news

Guided Tour of the Trinket

February 07, 2014 Benjamin Gray

Arriving at phenoptix towers this morning we noticed that a someone had searched the site for the trinket pinout. You might first ask what a Trinket is, well a Trinket(TM) is a teeny tiny ATTiny85 breakout from Adafruit and is available in two flavours 3.3V Logic and 5V Logic.

Despite its diminutive size the Trinket is a very useful bit of kit and has found a lot of uses in its short lifespan, thanks to the ease of use provided by Adafruit and their update to the Arduino IDE. You can also program it by our favourite program AVRDUDE! So I mentioned many uses, like what I hear you ask. Well like this:

(making a light ball thing)

(making a chip tune FM Transmitter - apparently with Rick Roll capabilities)

 

(driving NeoPixel strip! - now you're interested right?!)

So now you know what it is and what you can do with it, here's the good stuff. The Pinout (I would say Pin Out but I don't know what would be correct. Feel free to correct me in the comments.) 

The diagram was provided by two cool folks in the Adafruit forums - ardunaut and the TheKitty. For a more technical view you might want to check out this schematic

Frankly we're most interested in the GPIO pins right? Well on the Trinket Tutorial over on the Adafruit learning system Ladyada explains


All the GPIO pins can be used as digital inputs, digital outputs, for LEDs, buttons and switches etc. They can provide up to 20mA of current. Don't connect a motor or other high-power component directly to the pins! Instead, use a transistor to power the DC motor on/off

On a 3V Trinket, the GPIO are 3.3V output level, and should not be used with 5V inputs. On a 5V Trinket, the GPIO are 5V output level, and can be used with 3V inputs but may damage electronic devices that are 3V input only!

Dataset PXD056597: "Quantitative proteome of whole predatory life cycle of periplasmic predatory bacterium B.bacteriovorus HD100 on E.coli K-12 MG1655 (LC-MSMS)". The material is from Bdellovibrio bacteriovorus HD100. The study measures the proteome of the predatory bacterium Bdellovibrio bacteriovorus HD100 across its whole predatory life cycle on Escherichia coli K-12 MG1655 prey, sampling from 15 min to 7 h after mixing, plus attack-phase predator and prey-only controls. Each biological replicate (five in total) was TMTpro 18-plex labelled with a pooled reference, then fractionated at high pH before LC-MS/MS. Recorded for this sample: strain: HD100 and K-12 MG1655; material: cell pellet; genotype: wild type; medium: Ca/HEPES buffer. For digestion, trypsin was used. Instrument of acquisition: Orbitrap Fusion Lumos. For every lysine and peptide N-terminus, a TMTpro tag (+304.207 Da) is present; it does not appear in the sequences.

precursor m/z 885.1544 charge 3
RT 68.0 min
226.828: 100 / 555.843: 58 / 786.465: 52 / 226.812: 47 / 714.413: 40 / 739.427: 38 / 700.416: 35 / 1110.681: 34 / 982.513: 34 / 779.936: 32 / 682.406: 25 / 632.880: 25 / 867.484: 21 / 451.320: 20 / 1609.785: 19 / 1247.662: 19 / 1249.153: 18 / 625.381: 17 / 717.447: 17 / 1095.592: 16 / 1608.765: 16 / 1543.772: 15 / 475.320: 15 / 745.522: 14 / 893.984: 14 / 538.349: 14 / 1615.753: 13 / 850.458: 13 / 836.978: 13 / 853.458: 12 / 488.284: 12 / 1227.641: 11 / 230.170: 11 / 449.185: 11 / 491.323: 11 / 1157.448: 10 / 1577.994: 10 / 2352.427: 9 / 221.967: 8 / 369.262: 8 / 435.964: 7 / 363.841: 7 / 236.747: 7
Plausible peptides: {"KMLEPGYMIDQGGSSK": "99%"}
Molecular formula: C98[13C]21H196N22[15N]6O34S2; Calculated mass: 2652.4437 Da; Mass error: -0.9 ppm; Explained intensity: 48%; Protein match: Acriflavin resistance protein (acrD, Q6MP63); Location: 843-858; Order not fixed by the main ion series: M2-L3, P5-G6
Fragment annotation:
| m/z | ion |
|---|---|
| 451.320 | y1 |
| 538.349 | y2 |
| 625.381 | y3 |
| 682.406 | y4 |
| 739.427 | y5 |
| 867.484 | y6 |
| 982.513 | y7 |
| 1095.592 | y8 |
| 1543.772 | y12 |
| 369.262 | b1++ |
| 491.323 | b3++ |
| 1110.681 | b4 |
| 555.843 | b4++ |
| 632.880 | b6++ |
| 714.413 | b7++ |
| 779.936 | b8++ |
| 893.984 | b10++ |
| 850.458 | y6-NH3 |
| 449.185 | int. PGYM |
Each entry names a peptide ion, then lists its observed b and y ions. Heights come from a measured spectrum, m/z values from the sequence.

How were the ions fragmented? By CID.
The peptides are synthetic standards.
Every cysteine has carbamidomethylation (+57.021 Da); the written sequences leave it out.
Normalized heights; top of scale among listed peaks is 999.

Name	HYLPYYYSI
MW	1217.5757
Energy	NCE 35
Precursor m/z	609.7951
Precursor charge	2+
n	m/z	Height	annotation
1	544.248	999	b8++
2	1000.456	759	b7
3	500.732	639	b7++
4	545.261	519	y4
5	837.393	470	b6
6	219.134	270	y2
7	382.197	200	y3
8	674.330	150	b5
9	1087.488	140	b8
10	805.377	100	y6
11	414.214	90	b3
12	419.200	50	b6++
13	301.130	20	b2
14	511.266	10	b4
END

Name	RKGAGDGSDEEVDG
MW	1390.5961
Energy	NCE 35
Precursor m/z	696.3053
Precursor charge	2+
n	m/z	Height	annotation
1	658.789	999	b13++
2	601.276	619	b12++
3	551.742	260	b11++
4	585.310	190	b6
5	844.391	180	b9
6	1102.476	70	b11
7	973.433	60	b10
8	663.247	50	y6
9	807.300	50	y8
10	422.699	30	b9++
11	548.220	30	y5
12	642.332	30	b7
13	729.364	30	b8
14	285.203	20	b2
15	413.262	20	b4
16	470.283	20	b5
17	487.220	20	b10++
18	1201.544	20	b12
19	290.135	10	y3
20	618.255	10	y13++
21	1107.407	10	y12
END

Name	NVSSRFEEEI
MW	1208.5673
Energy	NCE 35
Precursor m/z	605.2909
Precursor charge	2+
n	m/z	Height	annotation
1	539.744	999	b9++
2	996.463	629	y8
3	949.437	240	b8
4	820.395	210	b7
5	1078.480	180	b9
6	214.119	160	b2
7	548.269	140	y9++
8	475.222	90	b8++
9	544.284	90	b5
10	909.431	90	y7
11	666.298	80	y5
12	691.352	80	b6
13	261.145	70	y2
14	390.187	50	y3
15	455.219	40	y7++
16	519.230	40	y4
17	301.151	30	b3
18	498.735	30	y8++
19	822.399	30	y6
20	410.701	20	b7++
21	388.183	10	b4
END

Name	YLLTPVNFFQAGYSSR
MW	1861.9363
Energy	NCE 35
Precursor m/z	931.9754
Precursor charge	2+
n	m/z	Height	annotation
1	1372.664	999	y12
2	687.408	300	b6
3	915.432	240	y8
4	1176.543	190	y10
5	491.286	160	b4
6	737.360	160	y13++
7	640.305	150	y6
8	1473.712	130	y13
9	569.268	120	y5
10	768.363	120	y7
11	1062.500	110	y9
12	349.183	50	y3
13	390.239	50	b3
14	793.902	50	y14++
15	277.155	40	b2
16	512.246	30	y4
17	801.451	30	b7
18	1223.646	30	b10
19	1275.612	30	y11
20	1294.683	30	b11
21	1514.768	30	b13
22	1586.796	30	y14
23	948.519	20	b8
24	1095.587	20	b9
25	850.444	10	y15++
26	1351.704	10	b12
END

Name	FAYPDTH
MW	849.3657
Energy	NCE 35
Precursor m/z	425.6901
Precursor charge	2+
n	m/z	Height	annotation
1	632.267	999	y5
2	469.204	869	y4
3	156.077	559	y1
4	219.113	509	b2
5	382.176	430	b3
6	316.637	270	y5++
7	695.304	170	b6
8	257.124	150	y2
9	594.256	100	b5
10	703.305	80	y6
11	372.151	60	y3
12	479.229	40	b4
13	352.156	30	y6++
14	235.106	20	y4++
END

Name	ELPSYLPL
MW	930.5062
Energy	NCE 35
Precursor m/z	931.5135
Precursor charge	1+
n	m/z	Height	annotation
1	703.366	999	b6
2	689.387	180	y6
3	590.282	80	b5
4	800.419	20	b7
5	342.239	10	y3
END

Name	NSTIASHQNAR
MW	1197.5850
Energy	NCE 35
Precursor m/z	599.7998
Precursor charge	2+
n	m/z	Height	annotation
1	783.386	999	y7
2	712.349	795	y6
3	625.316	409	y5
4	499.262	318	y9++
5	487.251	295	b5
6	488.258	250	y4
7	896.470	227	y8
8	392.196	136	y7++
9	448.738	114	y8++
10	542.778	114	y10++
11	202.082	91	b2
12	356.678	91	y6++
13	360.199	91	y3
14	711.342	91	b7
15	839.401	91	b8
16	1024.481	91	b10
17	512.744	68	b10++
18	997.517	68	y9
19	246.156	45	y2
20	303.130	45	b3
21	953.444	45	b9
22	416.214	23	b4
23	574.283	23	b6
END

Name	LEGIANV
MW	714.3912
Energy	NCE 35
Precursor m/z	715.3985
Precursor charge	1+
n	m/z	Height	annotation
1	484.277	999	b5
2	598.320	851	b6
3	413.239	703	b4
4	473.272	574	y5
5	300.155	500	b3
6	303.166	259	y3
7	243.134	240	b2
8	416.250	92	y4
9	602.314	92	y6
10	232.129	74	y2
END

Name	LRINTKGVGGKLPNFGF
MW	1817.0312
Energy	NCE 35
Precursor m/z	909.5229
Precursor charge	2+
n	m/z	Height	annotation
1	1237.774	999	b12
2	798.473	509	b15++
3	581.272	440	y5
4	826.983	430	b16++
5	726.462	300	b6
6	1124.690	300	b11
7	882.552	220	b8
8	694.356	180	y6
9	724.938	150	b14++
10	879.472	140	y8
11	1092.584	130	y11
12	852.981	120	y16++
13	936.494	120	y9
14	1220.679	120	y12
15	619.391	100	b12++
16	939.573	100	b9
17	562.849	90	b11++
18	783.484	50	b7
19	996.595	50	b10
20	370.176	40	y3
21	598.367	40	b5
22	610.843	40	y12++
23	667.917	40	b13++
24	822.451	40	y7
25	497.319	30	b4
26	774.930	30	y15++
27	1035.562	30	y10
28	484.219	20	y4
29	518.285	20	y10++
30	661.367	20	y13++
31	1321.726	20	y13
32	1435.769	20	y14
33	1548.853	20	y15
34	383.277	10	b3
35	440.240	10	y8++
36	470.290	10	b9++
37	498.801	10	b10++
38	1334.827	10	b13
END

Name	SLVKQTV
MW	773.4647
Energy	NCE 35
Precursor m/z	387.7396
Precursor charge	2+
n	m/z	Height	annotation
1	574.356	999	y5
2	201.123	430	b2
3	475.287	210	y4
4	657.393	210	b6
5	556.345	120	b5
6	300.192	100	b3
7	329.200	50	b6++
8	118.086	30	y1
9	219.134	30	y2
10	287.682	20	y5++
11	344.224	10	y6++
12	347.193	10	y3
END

The first 3 pins are completely 'free' pins, they are not used by the USB connection so you never have to worry about the USB interface interfering with them when programming

  • GPIO #0 - this is connected to PB0 on the ATtiny85. This pin can be used as a PWM output, and is also used for I2C data, and SPI data input.
  • GPIO #1 - this is connected to PB1 on the ATtiny85. This pin can be used as a PWM output, and is also used for SPI data output. This pin is also connected to the onboard LED (like pin 13 on a regular Arduino).
  • GPIO #2 - this is connected to PB2 on the ATtiny85. This pin can be used as an analog input (known as Analog A1), and is also used for I2C clock and SPI clock.

The next 2 pins are also used for USB programming. That means that when the Trinket is connected to a computer and in bootloader mode or in the middle of uploading a new program, they are used for sending data to/from the computer! It's possible to share these pins if you are careful. The best use of these pins is as outputs to things like LEDs , or inputs to things like buttons and just make sure not to press the buttons while connected to USB. We didn't want to keep these pins off the board but we strongly recommend not using them unless you're sure you need them since you might have to disconnect any connections to reprogram the Trinket!

  • GPIO #3 - this is connected to PB3 on the Attiny85. This pin is used for USB programming, but its also an analog input known asAnalog A3
  • GPIO #4 - this is connected to PB4 on the Attiny85. this pin is used for USB programming, but it can also be used as a PWM analog output and an analog input known as Analog A2

The rest of the details are equally well explained so check it out on their fantastic learning system.

You should now be able to find the Trinket Pinout and see what a great little product the Trinket is. Even if you're not into off the shelf electronics you can build one yourself, very cheaply! It might not be quite so handsome though! 

Want to buy one right now? Click here!

 




Leave a comment

Please note, comments must be approved before they are published